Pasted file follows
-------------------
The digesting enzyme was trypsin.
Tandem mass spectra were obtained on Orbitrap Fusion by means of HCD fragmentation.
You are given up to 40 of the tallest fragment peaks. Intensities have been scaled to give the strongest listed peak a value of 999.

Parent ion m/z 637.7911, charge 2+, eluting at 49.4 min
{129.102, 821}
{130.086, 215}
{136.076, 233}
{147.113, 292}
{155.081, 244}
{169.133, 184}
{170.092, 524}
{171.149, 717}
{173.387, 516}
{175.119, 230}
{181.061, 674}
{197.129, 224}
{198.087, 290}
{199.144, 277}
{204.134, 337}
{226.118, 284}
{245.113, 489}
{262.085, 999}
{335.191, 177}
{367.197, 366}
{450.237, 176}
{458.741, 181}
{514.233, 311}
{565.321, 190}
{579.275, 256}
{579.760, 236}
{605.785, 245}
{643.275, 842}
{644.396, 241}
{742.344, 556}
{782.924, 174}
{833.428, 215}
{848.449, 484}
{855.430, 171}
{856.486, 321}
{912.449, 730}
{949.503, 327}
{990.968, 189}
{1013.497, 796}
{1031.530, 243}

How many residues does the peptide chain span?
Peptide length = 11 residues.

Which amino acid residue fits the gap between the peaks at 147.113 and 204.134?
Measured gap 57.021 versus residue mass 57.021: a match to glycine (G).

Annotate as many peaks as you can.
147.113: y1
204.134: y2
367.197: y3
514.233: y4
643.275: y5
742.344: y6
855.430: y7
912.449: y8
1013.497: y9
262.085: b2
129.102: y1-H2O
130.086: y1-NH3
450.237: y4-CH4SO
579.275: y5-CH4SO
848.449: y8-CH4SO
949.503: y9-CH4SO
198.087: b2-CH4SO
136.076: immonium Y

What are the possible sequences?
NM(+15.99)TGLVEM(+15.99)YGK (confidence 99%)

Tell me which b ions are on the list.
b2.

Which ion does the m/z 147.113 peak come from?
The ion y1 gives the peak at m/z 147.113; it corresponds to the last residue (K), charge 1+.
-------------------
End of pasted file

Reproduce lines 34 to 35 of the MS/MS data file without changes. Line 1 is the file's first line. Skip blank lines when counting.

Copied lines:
{742.344, 556}
{782.924, 174}